Question 4: Was Adélaïde's son Maurice by her second husband Geoffroy?
The Adélaïde mentioned in this question was Adélaïde, wife of count Lambert of Chalon. This question is intimately connected with the question of the identity of Adélaïde's second husband, i.e., was he Geoffroy I "Grisegonelle" (d. 987), count of Anjou, or was he another man named Geoffroy. To state the situation briefly, Geoffroy "Grisegonelle" had a son named Maurice [the the page of Geoffroy I]. Adélaïde had a son named Maurice, and was married to a second husband named Geoffroy, who is not otherwise identified in the records in which he appears with Adélaïde [see the page of Adélaïde]. So, is this just a coincidence, or should the Geoffroys and Maurices be identified as the same individuals? If Maurice were a son of Adélaïde by her first husband Lambert, then there would be no identifications and it would just be a conicidence. On the other hand, if Maurice came from Adélaïde's second marriage, then it would be difficult to explain as a coincidence, because we would then have two father-son pairs named Geoffroy and Maurice. Chizelle has argued that Adélaïde's son Maurice was by her first husband Lambert, and that there were therefore two different Maurices [Chizelle (1986, 1996)]. However, the majority opinion by far has been that there was no coincidence here, i.e., that Adélaïde's second husband was indeed count Geoffroy I "Grisegonelle" of Anjou, by whom she had Maurice. Chizelle's objections have been addressed in detail by Settipani [Settipani (1994), 35-44]. From the point of view of Gerberge's parentage the main benefit of adopting Chizelle's views on this matter would be to take care of the chronological problems discussed in Question 6 by allowing a significantly earlier birthdate for Adélaïde's son Maurice, which in turn could allow a positive answer to Question 6. In fact, Chizelle's arguments do seem significant enough to leave some lingering doubt. Nevertheless, it is much more probable that Maurice was a son of Adélaïde by her second husband, Geoffroy I "Grisegonelle", count of Anjou. The matter is discussed in more detail on Adélaïde's page.
Question 5: How late can the birthdate of Gerberge be feasibly placed?
This question of Gerberge's birthdate has been stated in this manner for a couple of reasons. First, there is no known direct way to determine Gerberge's date of birth, and the arguments available involves estimates based on the number of years in a generation, with all of the uncertainties that such estimates involve. Second, it is the answer to this question which turns out to be directly relevant to Question 6. For reasons that are discussed on Otte-Guillaume's page, it is very improbable that Otte-Guillaume was born any later than 962, and likely that he was born earlier than that. From this, it is likewise very improbable that Gerberge was born any later than 947, with an even earlier birth being much more likely.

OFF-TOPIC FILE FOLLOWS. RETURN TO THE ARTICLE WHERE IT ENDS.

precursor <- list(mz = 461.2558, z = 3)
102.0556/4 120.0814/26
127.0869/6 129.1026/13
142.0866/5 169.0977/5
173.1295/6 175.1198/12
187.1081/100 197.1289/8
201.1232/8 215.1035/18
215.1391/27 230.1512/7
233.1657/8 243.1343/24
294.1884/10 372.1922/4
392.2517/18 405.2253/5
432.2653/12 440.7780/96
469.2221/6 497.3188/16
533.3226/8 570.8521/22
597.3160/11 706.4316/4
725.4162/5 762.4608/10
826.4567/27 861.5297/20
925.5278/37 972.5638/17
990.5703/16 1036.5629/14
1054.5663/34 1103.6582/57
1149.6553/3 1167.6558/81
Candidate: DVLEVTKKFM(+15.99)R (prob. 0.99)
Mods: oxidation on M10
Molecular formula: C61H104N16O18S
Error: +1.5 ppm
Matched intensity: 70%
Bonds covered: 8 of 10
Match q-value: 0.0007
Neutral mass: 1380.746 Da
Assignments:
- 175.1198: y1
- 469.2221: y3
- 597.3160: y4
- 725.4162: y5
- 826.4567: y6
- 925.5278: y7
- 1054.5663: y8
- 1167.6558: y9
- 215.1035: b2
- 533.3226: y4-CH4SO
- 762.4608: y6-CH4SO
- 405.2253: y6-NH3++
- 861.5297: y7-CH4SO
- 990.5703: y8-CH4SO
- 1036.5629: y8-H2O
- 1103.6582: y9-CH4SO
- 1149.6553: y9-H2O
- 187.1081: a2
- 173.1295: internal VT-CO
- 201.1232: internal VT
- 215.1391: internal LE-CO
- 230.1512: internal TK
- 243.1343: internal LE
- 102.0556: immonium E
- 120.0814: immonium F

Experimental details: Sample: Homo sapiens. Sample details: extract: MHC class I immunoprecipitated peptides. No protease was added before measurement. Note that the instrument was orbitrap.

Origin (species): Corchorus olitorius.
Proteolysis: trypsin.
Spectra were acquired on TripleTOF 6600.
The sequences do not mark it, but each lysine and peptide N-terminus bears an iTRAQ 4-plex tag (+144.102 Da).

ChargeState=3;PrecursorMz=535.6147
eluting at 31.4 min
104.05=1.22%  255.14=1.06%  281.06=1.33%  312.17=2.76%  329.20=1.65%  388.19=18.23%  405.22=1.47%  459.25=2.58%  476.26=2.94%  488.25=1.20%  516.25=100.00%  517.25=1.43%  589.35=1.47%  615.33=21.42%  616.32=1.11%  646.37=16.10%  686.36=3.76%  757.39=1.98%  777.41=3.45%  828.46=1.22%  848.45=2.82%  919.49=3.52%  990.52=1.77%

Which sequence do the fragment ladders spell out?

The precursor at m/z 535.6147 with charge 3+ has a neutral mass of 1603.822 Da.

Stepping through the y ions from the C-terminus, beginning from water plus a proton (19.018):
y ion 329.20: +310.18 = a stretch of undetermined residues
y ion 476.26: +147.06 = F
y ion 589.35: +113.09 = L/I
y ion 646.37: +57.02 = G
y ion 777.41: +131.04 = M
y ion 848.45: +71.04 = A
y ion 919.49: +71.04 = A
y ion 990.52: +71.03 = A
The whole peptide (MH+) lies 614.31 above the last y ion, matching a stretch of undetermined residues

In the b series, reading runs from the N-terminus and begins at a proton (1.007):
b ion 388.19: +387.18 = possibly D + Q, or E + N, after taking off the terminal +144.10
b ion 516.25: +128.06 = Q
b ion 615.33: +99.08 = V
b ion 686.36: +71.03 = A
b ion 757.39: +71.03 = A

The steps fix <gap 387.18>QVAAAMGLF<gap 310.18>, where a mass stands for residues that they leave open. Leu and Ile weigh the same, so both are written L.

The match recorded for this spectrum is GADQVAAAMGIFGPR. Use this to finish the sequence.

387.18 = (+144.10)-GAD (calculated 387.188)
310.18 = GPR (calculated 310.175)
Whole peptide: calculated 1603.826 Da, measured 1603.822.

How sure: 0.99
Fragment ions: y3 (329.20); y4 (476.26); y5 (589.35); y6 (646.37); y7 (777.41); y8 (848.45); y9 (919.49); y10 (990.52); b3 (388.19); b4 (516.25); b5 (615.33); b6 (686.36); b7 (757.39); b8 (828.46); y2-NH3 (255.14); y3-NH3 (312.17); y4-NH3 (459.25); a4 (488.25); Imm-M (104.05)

Question 6: Was Gerberge a daughter of Lambert's known wife Adélaïde?
If the word "germana" used by the history of the bishops of Auxerre (see above) is interpreted literally, the wife of Eudes-Henri of Burgundy was a full sister of Hugues, count of Chalon and bishop of Auxerre, a son of Lambert and Adélaïde. If this wife was Gerberge, then the combined weight of several pieces of evidence leads to an inevitable problem in chronology. The problem lies in the apparently large range of the childbearing years of Adélaïde. Hirsch objected to the difference in birthdates between Gerberge and Hugues [Hirsch (1862-75), 1: 183, n. 4], but the lack of evidence regarding the birthdate of Hugues makes this argument inconclusive [Poupardin (1907), 417], and anyway the real problem lies in the difference in ages between Gerberge and Maurice, Adélaïde's son by (apparently) her second marriage. As discussed on Lambert's page, the most probable date of death of Lambert was 22 February 978, and he was certainly still alive in 977. Thus, it is difficult to place the birth of Maurice earlier than 979, and we therefore have a problem if Gerberge and Maurice had the same mother, for it is extremely improbable for a woman to have two different children at an interval of 32 years. For example, if she was only 15 when the first child was born, she would have to be 47 at the birth of her last child. As unlikely as this is, it is necessary to keep in mind that an interval as small as 32 years has been obtained only by pressing the evidence to its limits on several fronts, and it is probable that the births of Gerberge and Maurice were seperated by more years than that. While it remains in the realm of possibility that Gerberge and Maurice were children of the same mother separated by 32 years, that is not the likely solution. Accepting the likelihood that some other solution is necessary, the most probable alternatives would be that Maurice was a son of Lambert and therefore was born earlier [the solution favored by Chizelle (1986)], or that Gerberge and Maurice had different mothers. As already indicated, Vajay takes the latter alternative to its extreme by giving Gerberge a completely different parentage. However, it is not necessary to completely reject the sibling relationship of Gerberge and Hugues if we allow the definition of "germana" to extend to half siblings. Although the strictest interpretation of this word as "full sister" is the most common usage, it was also sometimes used in the more general case of half siblings. Among the alternatives, that seems like the most probable situation here.